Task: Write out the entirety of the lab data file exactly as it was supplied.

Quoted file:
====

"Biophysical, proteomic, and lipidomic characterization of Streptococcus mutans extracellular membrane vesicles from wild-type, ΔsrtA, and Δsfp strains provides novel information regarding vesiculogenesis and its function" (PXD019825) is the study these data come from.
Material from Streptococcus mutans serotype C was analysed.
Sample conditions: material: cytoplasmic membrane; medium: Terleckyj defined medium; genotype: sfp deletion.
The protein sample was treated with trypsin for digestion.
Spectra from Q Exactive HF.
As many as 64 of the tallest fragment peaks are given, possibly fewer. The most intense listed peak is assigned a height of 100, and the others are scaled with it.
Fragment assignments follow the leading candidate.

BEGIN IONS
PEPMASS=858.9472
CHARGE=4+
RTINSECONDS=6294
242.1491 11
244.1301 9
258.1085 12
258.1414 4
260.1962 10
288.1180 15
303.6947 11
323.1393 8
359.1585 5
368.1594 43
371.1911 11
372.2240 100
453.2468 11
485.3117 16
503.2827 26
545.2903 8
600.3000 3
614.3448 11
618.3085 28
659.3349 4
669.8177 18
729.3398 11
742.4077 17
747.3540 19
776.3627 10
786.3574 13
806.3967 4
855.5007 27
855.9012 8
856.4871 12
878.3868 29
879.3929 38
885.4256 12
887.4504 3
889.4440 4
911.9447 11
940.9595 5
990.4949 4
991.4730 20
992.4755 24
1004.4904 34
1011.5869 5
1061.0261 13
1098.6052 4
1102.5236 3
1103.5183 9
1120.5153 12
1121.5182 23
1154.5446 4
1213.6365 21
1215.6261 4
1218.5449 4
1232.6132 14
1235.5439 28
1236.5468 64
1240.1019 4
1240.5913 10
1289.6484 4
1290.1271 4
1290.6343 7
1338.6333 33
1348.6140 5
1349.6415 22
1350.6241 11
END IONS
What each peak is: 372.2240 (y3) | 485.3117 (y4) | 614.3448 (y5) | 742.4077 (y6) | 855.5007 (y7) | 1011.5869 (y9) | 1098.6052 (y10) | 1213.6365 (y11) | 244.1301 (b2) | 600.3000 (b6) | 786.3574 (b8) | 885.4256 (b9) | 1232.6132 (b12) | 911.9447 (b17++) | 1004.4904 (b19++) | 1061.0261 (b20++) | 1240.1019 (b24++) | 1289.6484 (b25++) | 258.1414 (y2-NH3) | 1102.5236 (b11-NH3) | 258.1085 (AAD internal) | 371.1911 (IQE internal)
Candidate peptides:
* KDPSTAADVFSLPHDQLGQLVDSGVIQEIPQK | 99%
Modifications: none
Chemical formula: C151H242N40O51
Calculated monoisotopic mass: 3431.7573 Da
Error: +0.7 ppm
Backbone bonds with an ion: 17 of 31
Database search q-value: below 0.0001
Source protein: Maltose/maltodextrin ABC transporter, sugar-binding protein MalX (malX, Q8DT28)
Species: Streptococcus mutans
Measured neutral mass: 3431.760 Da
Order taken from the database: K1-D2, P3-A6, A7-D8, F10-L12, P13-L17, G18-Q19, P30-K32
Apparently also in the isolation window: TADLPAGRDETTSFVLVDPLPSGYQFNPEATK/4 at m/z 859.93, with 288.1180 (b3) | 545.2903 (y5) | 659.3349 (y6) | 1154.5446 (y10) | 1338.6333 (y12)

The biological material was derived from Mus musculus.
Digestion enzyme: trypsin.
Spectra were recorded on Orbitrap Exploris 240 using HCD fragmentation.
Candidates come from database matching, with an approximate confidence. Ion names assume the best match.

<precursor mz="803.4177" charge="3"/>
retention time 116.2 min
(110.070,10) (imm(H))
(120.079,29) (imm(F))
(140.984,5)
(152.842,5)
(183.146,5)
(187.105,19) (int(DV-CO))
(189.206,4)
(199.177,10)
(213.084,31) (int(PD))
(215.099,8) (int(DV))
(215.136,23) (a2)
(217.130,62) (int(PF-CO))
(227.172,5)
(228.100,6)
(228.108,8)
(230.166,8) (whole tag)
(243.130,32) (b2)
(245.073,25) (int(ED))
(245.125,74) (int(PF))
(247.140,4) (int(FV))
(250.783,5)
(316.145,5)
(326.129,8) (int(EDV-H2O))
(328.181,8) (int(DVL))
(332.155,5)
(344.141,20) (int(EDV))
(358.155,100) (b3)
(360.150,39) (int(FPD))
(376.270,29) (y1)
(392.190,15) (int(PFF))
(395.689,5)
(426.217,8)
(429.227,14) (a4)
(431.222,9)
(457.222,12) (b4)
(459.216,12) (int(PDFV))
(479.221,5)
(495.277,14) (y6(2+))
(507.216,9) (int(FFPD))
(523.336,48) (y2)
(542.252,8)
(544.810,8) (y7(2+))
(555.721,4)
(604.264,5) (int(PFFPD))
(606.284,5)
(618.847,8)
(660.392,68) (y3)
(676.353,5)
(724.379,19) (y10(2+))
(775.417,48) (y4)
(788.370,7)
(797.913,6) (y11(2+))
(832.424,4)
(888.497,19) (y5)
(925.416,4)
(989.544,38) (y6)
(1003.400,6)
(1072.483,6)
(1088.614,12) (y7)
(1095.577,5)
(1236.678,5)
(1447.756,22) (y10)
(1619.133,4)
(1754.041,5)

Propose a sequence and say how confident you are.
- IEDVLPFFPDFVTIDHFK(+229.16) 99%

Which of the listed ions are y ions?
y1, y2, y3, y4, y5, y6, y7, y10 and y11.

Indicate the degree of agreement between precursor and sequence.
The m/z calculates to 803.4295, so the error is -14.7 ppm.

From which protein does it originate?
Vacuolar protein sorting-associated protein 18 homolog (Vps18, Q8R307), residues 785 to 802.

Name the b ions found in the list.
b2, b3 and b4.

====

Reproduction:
"Biophysical, proteomic, and lipidomic characterization of Streptococcus mutans extracellular membrane vesicles from wild-type, ΔsrtA, and Δsfp strains provides novel information regarding vesiculogenesis and its function" (PXD019825) is the study these data come from.
Material from Streptococcus mutans serotype C was analysed.
Sample conditions: material: cytoplasmic membrane; medium: Terleckyj defined medium; genotype: sfp deletion.
The protein sample was treated with trypsin for digestion.
Spectra from Q Exactive HF.
As many as 64 of the tallest fragment peaks are given, possibly fewer. The most intense listed peak is assigned a height of 100, and the others are scaled with it.
Fragment assignments follow the leading candidate.

BEGIN IONS
PEPMASS=858.9472
CHARGE=4+
RTINSECONDS=6294
242.1491 11
244.1301 9
258.1085 12
258.1414 4
260.1962 10
288.1180 15
303.6947 11
323.1393 8
359.1585 5
368.1594 43
371.1911 11
372.2240 100
453.2468 11
485.3117 16
503.2827 26
545.2903 8
600.3000 3
614.3448 11
618.3085 28
659.3349 4
669.8177 18
729.3398 11
742.4077 17
747.3540 19
776.3627 10
786.3574 13
806.3967 4
855.5007 27
855.9012 8
856.4871 12
878.3868 29
879.3929 38
885.4256 12
887.4504 3
889.4440 4
911.9447 11
940.9595 5
990.4949 4
991.4730 20
992.4755 24
1004.4904 34
1011.5869 5
1061.0261 13
1098.6052 4
1102.5236 3
1103.5183 9
1120.5153 12
1121.5182 23
1154.5446 4
1213.6365 21
1215.6261 4
1218.5449 4
1232.6132 14
1235.5439 28
1236.5468 64
1240.1019 4
1240.5913 10
1289.6484 4
1290.1271 4
1290.6343 7
1338.6333 33
1348.6140 5
1349.6415 22
1350.6241 11
END IONS
What each peak is: 372.2240 (y3) | 485.3117 (y4) | 614.3448 (y5) | 742.4077 (y6) | 855.5007 (y7) | 1011.5869 (y9) | 1098.6052 (y10) | 1213.6365 (y11) | 244.1301 (b2) | 600.3000 (b6) | 786.3574 (b8) | 885.4256 (b9) | 1232.6132 (b12) | 911.9447 (b17++) | 1004.4904 (b19++) | 1061.0261 (b20++) | 1240.1019 (b24++) | 1289.6484 (b25++) | 258.1414 (y2-NH3) | 1102.5236 (b11-NH3) | 258.1085 (AAD internal) | 371.1911 (IQE internal)
Candidate peptides:
* KDPSTAADVFSLPHDQLGQLVDSGVIQEIPQK | 99%
Modifications: none
Chemical formula: C151H242N40O51
Calculated monoisotopic mass: 3431.7573 Da
Error: +0.7 ppm
Backbone bonds with an ion: 17 of 31
Database search q-value: below 0.0001
Source protein: Maltose/maltodextrin ABC transporter, sugar-binding protein MalX (malX, Q8DT28)
Species: Streptococcus mutans
Measured neutral mass: 3431.760 Da
Order taken from the database: K1-D2, P3-A6, A7-D8, F10-L12, P13-L17, G18-Q19, P30-K32
Apparently also in the isolation window: TADLPAGRDETTSFVLVDPLPSGYQFNPEATK/4 at m/z 859.93, with 288.1180 (b3) | 545.2903 (y5) | 659.3349 (y6) | 1154.5446 (y10) | 1338.6333 (y12)

The biological material was derived from Mus musculus.
Digestion enzyme: trypsin.
Spectra were recorded on Orbitrap Exploris 240 using HCD fragmentation.
Candidates come from database matching, with an approximate confidence. Ion names assume the best match.

<precursor mz="803.4177" charge="3"/>
retention time 116.2 min
(110.070,10) (imm(H))
(120.079,29) (imm(F))
(140.984,5)
(152.842,5)
(183.146,5)
(187.105,19) (int(DV-CO))
(189.206,4)
(199.177,10)
(213.084,31) (int(PD))
(215.099,8) (int(DV))
(215.136,23) (a2)
(217.130,62) (int(PF-CO))
(227.172,5)
(228.100,6)
(228.108,8)
(230.166,8) (whole tag)
(243.130,32) (b2)
(245.073,25) (int(ED))
(245.125,74) (int(PF))
(247.140,4) (int(FV))
(250.783,5)
(316.145,5)
(326.129,8) (int(EDV-H2O))
(328.181,8) (int(DVL))
(332.155,5)
(344.141,20) (int(EDV))
(358.155,100) (b3)
(360.150,39) (int(FPD))
(376.270,29) (y1)
(392.190,15) (int(PFF))
(395.689,5)
(426.217,8)
(429.227,14) (a4)
(431.222,9)
(457.222,12) (b4)
(459.216,12) (int(PDFV))
(479.221,5)
(495.277,14) (y6(2+))
(507.216,9) (int(FFPD))
(523.336,48) (y2)
(542.252,8)
(544.810,8) (y7(2+))
(555.721,4)
(604.264,5) (int(PFFPD))
(606.284,5)
(618.847,8)
(660.392,68) (y3)
(676.353,5)
(724.379,19) (y10(2+))
(775.417,48) (y4)
(788.370,7)
(797.913,6) (y11(2+))
(832.424,4)
(888.497,19) (y5)
(925.416,4)
(989.544,38) (y6)
(1003.400,6)
(1072.483,6)
(1088.614,12) (y7)
(1095.577,5)
(1236.678,5)
(1447.756,22) (y10)
(1619.133,4)
(1754.041,5)

Propose a sequence and say how confident you are.
- IEDVLPFFPDFVTIDHFK(+229.16) 99%

Which of the listed ions are y ions?
y1, y2, y3, y4, y5, y6, y7, y10 and y11.

Indicate the degree of agreement between precursor and sequence.
The m/z calculates to 803.4295, so the error is -14.7 ppm.

From which protein does it originate?
Vacuolar protein sorting-associated protein 18 homolog (Vps18, Q8R307), residues 785 to 802.

Name the b ions found in the list.
b2, b3 and b4.